Attaching a transparent cap to the tip of the colonoscopy can help depress haustral folds, thereby decreasing the blind mucosal surface area and potentially improving adenoma detection rates.
Dr. Siew C. Ng and colleagues from The Chinese University of Hong Kong, Hong Kong compared the efficacy of CAC versus standard colonoscopy in polyp detection and cecal intubation rate through their analysis of 16 randomized controlled trials, including 8991 patients, published from 1997 to 2011. Their results appear in the June 5th online issue of The American Journal of Gastroenterology.
In the 12 trials that investigated polyp detection rates, there was a barely significant 8% increased proportion of patients with polyps detected with CAC compared with standard colonoscopy. An estimated 27 patients would have to undergo CAC for polyps to be detected in 1 extra patient.
Six trials that specifically compared the proportion of patients with adenomas detected failed to find a significant difference between CAC and standard colonoscopy.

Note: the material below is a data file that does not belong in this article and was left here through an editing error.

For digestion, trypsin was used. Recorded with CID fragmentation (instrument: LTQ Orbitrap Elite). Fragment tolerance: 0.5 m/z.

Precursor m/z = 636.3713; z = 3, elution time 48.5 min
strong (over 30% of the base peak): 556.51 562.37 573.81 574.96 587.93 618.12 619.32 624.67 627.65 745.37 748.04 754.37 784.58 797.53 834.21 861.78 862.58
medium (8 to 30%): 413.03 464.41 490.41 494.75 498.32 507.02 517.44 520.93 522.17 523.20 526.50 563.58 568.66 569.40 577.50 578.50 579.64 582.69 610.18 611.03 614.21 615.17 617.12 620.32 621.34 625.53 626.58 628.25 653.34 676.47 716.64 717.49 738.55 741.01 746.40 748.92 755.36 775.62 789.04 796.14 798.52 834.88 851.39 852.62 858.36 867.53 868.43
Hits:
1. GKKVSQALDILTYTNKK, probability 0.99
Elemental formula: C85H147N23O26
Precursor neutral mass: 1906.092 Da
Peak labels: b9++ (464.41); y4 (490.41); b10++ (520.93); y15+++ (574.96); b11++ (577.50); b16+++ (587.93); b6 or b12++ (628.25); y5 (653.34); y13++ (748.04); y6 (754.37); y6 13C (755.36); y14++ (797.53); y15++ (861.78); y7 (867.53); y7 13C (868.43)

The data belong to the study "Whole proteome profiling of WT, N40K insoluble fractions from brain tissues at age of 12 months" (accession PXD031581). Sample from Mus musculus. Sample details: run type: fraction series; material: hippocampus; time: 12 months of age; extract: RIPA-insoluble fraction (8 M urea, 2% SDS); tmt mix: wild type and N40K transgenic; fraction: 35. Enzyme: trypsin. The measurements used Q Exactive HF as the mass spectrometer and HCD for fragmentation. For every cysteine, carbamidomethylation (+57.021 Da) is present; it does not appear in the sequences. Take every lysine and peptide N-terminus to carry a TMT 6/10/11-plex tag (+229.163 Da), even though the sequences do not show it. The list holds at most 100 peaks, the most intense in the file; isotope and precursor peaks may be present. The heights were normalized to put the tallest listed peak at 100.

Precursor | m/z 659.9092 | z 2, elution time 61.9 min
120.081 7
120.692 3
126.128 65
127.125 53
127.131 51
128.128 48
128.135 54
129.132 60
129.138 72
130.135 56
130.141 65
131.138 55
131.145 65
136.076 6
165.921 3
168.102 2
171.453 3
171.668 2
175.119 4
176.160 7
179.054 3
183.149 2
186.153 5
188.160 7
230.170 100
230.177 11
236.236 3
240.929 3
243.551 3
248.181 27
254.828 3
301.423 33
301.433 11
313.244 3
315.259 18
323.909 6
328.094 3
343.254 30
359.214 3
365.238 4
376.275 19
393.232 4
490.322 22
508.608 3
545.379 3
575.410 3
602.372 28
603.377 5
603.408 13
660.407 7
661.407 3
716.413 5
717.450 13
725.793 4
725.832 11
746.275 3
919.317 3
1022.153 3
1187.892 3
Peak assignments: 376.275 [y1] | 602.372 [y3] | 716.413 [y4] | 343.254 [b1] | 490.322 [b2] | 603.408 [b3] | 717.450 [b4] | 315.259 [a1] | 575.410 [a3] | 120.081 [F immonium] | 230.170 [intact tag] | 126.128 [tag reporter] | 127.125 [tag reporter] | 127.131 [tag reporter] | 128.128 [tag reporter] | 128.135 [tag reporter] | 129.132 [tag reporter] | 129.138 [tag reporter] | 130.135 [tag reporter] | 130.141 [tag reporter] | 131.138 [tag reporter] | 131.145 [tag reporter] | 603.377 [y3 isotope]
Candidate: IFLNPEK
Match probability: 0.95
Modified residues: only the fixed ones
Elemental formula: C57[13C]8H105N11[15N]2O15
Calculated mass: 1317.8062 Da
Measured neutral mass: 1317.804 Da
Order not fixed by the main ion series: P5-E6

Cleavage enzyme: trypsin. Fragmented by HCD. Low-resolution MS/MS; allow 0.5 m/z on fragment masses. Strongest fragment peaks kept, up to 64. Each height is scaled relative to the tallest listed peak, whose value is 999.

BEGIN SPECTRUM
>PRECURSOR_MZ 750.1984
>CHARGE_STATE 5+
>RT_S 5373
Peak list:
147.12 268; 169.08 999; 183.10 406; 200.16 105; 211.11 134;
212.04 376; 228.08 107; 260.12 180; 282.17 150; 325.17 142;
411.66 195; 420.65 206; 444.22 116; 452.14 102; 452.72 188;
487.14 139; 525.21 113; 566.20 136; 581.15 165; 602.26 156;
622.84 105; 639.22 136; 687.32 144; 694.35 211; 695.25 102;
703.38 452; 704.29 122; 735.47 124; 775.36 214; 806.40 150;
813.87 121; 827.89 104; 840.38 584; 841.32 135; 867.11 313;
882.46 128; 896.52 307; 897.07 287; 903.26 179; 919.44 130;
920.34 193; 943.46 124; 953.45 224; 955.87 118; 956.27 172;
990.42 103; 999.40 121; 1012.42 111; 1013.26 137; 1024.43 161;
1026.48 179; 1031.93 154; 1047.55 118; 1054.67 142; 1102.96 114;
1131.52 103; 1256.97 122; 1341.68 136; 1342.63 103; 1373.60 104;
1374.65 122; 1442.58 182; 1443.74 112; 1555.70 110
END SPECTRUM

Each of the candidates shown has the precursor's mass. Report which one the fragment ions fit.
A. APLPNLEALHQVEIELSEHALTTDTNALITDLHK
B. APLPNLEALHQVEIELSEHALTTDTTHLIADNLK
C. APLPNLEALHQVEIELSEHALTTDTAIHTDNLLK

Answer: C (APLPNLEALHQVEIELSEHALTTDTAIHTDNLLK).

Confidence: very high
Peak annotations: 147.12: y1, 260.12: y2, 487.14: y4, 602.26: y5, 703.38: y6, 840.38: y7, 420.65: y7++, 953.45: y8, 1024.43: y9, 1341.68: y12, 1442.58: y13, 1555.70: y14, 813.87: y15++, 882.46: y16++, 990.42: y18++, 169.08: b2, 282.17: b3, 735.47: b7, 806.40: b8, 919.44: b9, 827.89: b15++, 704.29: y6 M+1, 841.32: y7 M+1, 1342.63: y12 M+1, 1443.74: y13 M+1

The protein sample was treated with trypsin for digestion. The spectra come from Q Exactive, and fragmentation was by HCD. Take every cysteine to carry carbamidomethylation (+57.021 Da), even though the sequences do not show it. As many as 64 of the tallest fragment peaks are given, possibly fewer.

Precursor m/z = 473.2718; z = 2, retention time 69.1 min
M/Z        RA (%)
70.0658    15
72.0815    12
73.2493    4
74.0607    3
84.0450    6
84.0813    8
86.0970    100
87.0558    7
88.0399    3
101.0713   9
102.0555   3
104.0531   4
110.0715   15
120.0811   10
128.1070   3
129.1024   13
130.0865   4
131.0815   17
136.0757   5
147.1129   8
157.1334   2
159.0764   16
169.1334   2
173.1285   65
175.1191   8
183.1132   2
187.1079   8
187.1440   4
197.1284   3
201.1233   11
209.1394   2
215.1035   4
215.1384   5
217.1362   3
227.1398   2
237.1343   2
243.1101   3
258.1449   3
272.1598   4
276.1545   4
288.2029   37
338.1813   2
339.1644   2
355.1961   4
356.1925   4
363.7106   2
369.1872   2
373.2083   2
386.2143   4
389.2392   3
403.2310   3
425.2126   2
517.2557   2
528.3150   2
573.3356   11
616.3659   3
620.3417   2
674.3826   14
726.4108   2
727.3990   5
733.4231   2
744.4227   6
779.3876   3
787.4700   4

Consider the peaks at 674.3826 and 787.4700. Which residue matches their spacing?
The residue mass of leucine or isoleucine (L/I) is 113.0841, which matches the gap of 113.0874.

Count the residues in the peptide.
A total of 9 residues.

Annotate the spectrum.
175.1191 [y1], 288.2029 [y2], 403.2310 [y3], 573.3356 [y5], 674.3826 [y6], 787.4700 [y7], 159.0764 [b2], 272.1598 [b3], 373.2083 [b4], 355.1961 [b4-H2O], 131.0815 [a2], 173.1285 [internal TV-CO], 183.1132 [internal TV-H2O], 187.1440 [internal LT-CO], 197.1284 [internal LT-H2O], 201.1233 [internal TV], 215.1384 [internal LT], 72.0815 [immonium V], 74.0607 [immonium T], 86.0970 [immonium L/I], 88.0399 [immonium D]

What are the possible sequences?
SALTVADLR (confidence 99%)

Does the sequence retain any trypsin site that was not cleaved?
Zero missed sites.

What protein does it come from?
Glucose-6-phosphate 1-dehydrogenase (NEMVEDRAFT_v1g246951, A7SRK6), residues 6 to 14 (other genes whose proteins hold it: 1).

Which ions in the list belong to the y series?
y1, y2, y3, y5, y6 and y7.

Although there was no significant difference in cecal intubation rates between CAC and standard colonoscopy, CAC was associated with a significant reduction in mean cecal intubation time by about 38 seconds, compared with standard colonoscopy. There was, however, no significant difference between the 2 approaches in total colonoscopy time.
“The difference in polyp detection is probably due to increase in detection of non-adenomatous polyps,” the researchers conclude. “Larger, well-designed studies focusing on adenomatous polyps are needed.”
“The choice to use a cap would remain at the discretion of the endoscopist,” they add. “It may be beneficial during screening colonoscopies, when training junior endoscopists, or as a rescue approach during failed colonoscopy.”